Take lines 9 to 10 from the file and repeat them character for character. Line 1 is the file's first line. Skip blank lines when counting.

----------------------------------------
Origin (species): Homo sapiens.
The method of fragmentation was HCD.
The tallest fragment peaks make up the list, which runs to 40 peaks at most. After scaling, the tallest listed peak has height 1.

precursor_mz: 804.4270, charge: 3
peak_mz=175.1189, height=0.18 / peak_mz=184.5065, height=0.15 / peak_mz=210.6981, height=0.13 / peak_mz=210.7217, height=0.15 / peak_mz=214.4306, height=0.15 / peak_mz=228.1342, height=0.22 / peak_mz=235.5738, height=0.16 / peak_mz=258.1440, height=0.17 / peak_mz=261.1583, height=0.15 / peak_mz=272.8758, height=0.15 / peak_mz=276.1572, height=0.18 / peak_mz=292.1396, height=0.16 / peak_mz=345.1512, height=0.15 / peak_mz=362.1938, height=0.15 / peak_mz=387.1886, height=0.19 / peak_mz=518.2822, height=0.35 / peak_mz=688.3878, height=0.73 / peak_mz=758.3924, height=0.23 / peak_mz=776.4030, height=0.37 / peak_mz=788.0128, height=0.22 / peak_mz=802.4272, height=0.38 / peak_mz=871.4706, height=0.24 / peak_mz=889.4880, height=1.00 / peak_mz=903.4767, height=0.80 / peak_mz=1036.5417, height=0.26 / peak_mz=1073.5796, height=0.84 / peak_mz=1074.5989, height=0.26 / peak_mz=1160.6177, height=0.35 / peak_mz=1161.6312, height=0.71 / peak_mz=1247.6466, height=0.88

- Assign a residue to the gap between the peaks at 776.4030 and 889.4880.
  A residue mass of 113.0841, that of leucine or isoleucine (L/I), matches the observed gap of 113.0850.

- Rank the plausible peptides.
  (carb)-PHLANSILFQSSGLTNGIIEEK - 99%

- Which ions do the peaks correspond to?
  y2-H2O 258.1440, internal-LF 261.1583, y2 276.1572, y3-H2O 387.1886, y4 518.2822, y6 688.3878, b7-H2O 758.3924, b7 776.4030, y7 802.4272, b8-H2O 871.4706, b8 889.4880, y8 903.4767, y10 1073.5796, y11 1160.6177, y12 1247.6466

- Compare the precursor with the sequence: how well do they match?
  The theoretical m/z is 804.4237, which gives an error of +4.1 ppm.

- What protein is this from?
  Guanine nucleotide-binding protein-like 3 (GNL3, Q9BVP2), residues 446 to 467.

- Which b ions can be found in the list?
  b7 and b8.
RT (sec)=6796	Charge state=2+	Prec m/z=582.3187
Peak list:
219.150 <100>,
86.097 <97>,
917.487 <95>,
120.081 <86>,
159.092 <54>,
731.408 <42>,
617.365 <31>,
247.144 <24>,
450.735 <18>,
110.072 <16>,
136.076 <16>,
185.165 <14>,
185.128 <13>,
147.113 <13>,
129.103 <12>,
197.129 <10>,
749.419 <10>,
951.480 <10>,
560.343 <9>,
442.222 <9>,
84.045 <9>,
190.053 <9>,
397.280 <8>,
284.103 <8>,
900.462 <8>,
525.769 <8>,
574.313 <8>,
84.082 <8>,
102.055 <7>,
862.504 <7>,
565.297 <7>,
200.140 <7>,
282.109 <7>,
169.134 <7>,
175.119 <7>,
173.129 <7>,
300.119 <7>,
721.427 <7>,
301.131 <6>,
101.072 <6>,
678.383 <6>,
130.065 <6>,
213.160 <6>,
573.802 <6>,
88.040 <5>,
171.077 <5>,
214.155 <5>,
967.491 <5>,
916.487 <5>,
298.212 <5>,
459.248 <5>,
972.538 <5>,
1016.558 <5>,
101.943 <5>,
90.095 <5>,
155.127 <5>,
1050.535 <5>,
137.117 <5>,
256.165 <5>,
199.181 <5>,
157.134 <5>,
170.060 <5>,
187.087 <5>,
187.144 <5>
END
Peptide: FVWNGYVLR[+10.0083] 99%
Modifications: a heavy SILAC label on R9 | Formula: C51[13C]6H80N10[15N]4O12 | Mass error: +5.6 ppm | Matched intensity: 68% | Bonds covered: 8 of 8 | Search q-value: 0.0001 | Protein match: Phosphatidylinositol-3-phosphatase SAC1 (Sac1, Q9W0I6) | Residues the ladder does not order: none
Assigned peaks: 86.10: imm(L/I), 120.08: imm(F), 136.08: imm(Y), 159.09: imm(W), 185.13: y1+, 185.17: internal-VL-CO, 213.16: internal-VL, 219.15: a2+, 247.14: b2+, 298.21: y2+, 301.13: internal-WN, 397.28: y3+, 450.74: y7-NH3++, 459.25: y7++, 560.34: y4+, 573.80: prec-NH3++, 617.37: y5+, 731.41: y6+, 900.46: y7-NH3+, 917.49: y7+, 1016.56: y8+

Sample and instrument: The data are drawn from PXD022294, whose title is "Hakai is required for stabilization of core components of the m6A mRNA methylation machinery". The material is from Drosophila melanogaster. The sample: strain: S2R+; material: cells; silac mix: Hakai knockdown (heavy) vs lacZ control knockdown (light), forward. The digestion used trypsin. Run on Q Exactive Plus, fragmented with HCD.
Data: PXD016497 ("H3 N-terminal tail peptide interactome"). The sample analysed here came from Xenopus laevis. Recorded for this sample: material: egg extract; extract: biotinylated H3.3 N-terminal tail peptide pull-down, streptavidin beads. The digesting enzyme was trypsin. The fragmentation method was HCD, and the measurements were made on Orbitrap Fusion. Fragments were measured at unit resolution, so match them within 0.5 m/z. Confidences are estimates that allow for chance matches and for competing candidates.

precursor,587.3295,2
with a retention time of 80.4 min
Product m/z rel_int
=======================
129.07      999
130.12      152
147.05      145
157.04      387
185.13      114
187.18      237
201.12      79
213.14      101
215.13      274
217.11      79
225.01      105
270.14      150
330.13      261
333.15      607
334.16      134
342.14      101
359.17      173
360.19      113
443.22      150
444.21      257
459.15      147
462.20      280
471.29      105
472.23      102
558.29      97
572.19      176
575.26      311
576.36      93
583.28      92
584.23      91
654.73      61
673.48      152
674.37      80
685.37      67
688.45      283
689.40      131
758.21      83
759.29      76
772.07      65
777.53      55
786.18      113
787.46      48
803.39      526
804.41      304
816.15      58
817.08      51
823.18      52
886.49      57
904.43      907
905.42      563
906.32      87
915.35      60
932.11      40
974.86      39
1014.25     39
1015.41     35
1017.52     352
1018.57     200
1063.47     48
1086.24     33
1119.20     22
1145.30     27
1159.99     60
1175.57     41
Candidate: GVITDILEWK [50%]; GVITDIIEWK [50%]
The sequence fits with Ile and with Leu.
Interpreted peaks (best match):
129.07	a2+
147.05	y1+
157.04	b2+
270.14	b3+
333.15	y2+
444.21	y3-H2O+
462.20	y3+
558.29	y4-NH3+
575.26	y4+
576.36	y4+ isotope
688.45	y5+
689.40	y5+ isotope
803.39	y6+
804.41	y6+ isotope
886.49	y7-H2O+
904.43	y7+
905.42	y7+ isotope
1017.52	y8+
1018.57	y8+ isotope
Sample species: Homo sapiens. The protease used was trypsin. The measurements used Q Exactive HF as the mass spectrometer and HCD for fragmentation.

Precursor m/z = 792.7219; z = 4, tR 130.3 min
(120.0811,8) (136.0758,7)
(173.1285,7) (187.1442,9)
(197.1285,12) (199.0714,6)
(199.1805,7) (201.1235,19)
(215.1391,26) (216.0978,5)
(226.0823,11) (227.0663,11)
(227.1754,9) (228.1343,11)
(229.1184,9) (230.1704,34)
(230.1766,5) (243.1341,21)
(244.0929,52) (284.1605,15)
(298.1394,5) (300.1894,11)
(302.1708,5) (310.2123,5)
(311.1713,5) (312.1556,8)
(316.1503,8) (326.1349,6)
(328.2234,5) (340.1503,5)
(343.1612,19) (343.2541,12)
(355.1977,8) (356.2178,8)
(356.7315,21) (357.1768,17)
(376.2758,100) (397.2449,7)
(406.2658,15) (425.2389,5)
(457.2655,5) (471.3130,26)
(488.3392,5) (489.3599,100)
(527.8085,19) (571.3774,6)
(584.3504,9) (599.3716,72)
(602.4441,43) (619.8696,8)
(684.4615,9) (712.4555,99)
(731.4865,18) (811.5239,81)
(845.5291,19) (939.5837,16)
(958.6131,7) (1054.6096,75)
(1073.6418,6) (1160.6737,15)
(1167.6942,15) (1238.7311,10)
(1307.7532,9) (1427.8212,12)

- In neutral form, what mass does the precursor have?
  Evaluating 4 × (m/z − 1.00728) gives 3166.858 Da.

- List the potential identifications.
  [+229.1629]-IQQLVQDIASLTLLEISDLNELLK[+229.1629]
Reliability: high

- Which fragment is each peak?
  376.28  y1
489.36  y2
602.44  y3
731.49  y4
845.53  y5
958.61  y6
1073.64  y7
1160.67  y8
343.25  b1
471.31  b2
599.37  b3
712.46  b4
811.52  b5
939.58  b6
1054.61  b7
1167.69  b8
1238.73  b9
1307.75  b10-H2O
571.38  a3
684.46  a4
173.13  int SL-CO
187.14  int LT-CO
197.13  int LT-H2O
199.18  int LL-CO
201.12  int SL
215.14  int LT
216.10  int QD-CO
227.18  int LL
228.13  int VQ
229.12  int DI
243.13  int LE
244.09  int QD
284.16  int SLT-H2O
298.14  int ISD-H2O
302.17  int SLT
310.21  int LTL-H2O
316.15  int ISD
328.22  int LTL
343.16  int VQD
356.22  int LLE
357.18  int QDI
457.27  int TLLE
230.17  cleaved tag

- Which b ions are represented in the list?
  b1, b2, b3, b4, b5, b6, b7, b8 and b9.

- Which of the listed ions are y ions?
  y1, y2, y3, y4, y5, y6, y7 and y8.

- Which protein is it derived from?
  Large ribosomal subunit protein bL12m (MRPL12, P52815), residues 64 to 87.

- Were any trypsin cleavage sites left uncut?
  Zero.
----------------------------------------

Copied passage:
  (carb)-PHLANSILFQSSGLTNGIIEEK - 99%

- Which ions do the peaks correspond to?